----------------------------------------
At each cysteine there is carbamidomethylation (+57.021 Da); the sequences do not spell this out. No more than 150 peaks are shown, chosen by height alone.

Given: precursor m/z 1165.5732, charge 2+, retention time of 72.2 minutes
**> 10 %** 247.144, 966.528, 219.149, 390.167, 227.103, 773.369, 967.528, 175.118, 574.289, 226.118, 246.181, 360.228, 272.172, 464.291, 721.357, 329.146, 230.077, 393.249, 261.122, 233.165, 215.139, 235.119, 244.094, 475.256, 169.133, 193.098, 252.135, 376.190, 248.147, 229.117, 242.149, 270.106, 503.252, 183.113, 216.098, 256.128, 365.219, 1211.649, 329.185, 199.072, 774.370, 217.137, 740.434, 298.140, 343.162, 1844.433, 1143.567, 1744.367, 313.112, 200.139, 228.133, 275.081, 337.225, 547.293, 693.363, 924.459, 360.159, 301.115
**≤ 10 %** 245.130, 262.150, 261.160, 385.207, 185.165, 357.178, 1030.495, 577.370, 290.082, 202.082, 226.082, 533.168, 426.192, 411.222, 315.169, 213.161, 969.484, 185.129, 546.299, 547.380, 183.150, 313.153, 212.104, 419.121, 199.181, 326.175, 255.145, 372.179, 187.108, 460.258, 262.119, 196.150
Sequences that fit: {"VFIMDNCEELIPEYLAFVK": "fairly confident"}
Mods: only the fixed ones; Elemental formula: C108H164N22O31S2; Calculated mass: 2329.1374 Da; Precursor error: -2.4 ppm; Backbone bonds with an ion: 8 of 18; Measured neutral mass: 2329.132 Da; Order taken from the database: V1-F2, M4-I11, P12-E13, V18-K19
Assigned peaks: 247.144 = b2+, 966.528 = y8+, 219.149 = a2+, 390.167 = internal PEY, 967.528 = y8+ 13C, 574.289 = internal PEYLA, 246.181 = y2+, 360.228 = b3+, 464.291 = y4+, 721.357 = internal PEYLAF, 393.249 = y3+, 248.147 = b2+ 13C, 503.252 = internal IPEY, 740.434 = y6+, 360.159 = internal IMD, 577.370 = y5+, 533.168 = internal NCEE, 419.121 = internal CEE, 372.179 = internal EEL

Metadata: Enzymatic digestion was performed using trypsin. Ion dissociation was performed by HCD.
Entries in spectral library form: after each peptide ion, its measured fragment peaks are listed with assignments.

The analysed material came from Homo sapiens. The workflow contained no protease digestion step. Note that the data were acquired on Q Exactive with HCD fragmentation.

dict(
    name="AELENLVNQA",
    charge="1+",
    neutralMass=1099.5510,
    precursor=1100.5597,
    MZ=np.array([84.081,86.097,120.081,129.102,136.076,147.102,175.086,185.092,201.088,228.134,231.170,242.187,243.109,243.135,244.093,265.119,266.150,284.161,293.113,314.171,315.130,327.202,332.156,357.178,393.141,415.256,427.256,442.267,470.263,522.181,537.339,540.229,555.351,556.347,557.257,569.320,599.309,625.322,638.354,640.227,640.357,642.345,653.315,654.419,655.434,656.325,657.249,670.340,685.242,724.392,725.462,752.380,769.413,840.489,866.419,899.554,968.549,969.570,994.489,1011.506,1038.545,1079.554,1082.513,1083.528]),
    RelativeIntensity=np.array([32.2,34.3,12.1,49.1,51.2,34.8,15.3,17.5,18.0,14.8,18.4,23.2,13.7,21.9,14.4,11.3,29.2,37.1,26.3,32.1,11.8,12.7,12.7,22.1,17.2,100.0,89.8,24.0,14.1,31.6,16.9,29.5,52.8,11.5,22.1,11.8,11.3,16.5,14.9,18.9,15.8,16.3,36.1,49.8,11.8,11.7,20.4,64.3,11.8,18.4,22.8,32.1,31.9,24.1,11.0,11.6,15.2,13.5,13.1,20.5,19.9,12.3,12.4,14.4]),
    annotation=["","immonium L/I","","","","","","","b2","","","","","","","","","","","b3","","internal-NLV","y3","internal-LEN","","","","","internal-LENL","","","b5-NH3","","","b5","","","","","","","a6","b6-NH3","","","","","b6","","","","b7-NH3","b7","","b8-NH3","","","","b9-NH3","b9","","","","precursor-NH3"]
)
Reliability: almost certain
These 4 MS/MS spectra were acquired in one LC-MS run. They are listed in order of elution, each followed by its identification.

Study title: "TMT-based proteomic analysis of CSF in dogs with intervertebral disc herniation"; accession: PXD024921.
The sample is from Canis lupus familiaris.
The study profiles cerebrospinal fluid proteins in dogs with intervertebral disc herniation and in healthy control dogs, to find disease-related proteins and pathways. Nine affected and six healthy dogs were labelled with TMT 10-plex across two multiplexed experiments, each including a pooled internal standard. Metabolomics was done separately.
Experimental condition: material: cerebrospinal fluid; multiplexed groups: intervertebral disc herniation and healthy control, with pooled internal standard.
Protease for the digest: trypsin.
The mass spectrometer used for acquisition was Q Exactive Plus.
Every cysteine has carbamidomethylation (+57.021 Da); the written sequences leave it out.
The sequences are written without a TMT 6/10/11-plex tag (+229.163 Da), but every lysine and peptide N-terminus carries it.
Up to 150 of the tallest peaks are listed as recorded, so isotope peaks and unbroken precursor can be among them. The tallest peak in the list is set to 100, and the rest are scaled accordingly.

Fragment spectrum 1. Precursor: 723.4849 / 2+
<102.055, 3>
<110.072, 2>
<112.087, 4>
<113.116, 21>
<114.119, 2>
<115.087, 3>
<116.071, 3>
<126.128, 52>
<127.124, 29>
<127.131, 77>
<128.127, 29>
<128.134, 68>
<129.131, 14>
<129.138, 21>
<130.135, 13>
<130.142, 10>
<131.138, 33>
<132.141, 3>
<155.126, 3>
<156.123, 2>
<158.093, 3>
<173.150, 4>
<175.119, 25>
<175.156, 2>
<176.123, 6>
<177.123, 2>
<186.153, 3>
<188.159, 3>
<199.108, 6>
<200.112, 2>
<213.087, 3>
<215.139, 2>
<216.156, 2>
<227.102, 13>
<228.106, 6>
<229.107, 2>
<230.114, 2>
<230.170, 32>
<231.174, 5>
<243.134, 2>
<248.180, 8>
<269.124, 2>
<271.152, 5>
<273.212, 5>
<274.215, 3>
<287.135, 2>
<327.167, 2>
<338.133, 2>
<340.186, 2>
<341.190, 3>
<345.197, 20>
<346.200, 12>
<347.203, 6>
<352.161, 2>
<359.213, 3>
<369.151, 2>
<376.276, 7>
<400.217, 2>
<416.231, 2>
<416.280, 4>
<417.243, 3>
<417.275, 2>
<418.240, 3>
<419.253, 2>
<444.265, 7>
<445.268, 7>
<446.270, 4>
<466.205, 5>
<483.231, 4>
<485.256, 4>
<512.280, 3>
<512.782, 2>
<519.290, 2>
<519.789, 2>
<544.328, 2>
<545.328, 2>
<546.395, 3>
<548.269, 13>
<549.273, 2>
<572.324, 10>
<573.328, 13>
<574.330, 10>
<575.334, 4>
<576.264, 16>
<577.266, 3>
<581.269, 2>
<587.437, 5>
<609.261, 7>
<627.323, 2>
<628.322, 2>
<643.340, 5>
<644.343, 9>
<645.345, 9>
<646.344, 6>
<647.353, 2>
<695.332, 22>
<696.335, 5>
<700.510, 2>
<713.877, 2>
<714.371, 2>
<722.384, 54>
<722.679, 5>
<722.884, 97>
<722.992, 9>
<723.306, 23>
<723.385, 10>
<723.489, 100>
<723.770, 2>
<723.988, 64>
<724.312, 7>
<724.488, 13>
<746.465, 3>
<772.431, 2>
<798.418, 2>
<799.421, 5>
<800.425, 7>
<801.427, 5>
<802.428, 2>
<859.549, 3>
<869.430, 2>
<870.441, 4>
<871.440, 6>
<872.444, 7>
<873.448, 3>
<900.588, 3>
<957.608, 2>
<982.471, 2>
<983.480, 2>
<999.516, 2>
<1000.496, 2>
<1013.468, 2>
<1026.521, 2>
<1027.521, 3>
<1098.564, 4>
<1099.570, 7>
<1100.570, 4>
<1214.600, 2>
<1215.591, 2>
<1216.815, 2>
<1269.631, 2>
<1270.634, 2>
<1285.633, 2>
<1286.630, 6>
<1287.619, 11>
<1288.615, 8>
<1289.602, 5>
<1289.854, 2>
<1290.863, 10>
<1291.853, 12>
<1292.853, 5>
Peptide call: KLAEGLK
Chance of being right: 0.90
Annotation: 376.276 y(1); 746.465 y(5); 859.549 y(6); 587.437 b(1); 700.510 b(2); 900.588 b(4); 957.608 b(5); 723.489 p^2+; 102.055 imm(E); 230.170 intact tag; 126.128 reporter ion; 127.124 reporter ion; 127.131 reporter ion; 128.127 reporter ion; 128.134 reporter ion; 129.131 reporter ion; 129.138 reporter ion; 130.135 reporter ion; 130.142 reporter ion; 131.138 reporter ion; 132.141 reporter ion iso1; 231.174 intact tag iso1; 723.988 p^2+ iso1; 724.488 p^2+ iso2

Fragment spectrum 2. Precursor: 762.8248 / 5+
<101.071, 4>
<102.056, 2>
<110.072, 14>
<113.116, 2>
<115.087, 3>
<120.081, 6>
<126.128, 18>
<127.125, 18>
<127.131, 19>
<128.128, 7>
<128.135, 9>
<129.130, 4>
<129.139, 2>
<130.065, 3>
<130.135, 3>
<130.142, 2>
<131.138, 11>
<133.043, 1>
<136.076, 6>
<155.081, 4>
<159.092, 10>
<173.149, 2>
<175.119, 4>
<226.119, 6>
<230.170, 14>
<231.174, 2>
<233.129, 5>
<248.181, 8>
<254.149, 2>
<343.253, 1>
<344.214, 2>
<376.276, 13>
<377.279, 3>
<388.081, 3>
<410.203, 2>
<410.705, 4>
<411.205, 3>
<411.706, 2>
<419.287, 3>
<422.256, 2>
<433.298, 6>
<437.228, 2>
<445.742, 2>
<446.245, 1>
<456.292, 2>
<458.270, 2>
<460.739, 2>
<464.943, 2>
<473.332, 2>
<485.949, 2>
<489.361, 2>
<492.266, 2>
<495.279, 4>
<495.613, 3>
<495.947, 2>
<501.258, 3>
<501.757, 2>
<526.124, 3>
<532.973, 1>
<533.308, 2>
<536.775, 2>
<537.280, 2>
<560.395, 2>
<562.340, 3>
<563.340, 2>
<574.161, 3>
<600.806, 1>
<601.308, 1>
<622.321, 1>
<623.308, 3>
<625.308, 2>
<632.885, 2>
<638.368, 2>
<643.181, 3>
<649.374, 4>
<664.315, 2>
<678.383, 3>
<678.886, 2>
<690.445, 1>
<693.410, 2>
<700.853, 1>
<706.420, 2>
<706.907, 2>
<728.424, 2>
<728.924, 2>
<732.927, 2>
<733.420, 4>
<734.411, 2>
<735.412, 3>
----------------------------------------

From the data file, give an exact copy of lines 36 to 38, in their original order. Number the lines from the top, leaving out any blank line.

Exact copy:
<114.119, 2>
<115.087, 3>
<116.071, 3>